And you know what? Your best customers will have no problem telling you these things if you ask them. They are brand loyalists, right? They want your company to succeed. They probably go out of their way to talk about your brand to others, and they often engage with you on social media. You already have a ton of good information about them. But if you don’t, ask them! They’ll tell you.

Then, create the profile of a specific soulmate or target customer, a make-believe person with a name, personality, and lifestyle. This detail is best collected and presented in a customer persona profile.

What Exactly is a Customer Persona?

According to Hubspot, a persona is “a semi-fictional representation of your ideal customer based on market research and real data about your existing customers.” A persona is a profile of your ideal customer, that person looking for a product or service like yours to solve a pain point or conflict. In fact, many brands create a description of an actual person, like a dating profile, for their customer personas.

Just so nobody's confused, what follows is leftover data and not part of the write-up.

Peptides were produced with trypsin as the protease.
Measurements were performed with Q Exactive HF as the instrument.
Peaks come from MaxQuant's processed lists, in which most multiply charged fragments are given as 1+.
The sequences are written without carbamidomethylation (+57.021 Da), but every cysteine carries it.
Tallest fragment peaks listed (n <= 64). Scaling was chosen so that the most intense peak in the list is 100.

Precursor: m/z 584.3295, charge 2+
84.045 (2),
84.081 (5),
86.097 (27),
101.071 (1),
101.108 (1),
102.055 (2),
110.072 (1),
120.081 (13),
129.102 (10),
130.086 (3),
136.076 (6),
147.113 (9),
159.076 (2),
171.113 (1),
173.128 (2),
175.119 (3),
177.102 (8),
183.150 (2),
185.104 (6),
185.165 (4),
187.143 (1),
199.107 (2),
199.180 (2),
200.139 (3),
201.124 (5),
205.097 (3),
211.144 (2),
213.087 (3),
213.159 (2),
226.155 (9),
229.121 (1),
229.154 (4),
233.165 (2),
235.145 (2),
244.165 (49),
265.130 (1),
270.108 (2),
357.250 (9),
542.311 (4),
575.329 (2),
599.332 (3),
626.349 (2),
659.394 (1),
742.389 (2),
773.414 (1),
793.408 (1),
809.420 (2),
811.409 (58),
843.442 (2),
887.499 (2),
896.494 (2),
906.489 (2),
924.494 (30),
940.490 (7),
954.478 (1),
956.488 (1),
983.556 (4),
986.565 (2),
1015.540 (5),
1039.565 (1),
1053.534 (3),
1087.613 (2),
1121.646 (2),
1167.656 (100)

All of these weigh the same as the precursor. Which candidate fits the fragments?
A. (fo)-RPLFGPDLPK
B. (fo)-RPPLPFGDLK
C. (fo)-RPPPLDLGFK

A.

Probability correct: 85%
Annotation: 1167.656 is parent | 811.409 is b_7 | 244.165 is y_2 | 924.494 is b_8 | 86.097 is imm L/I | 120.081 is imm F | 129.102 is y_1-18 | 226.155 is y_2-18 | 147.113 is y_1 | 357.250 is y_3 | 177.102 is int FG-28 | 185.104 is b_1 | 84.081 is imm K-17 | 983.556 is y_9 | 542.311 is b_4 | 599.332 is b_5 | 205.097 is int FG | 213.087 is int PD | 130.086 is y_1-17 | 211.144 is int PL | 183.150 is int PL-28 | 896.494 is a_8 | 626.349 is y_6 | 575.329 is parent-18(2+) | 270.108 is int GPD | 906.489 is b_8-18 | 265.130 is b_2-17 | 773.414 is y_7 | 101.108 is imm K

A customer persona humanizes your best customer so you can tailor your business efforts more effectively. When you build a profile of your ideal customer, you and your entire team will better understand their characteristics, behaviors, goals, pain points, and more. You can identify their purchase decision-making process, how they like to communicate, who they need to include in the decision, and more.

You can find lots of examples and templates online to build your customer persona. Some are more detailed than others, depending on the industry and the customer information the brand acquires. The customer details will also depend on if your brand is in the B2B or B2C space. 

The Difference Between B2C and B2B Personas